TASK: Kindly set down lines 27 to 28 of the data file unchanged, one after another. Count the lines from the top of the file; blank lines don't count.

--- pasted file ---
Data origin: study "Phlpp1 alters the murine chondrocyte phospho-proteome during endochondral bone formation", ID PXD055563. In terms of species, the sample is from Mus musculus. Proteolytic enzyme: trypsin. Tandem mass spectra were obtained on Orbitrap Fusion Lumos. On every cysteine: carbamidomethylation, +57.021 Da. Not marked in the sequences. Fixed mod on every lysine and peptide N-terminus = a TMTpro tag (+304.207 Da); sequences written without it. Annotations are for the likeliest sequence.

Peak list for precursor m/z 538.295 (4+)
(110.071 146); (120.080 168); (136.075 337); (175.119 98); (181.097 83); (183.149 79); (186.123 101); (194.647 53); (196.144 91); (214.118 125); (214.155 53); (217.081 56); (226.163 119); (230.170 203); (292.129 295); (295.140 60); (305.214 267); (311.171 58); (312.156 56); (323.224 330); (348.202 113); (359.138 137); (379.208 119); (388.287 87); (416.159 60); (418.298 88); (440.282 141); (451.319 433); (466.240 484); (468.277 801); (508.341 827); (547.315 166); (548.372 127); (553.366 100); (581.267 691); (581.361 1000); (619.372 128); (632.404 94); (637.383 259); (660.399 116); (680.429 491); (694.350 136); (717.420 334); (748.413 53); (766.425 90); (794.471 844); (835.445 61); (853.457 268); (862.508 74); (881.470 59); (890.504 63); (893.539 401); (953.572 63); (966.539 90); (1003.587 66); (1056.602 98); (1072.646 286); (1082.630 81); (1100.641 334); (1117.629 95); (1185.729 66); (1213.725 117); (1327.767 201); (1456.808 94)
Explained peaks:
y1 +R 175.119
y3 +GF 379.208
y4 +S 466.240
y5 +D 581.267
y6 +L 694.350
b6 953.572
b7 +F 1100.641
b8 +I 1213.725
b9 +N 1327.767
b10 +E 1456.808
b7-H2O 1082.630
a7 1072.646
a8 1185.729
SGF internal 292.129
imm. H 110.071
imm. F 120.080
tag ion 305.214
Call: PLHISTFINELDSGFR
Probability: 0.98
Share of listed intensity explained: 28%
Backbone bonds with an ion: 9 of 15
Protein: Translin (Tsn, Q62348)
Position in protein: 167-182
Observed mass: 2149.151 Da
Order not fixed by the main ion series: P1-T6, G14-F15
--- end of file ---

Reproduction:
Position in protein: 167-182
Observed mass: 2149.151 Da